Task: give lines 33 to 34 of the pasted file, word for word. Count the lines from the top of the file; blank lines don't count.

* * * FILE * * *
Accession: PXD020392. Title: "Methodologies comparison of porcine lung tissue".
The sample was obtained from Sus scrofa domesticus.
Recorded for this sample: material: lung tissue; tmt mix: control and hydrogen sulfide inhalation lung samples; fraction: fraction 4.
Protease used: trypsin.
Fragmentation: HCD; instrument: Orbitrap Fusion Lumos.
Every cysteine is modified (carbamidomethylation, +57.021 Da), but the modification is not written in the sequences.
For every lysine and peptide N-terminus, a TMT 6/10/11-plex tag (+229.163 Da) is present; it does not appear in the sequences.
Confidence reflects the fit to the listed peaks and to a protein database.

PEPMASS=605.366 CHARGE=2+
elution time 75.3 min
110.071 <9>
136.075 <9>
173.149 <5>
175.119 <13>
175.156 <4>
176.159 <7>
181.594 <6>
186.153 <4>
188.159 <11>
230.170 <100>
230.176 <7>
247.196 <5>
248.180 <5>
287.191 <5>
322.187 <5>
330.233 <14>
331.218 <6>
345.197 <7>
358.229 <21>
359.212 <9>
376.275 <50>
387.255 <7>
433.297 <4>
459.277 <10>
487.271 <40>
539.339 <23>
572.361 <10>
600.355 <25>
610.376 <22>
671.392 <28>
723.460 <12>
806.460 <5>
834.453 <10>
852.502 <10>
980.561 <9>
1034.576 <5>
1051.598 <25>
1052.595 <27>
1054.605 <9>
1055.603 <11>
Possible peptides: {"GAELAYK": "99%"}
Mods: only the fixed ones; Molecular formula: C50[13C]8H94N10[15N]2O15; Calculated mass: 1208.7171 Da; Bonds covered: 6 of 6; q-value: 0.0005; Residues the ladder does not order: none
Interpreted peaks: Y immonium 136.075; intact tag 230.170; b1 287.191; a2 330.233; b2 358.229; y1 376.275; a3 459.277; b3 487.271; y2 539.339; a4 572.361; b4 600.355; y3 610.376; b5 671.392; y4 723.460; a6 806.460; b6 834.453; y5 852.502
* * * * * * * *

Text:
433.297 <4>
459.277 <10>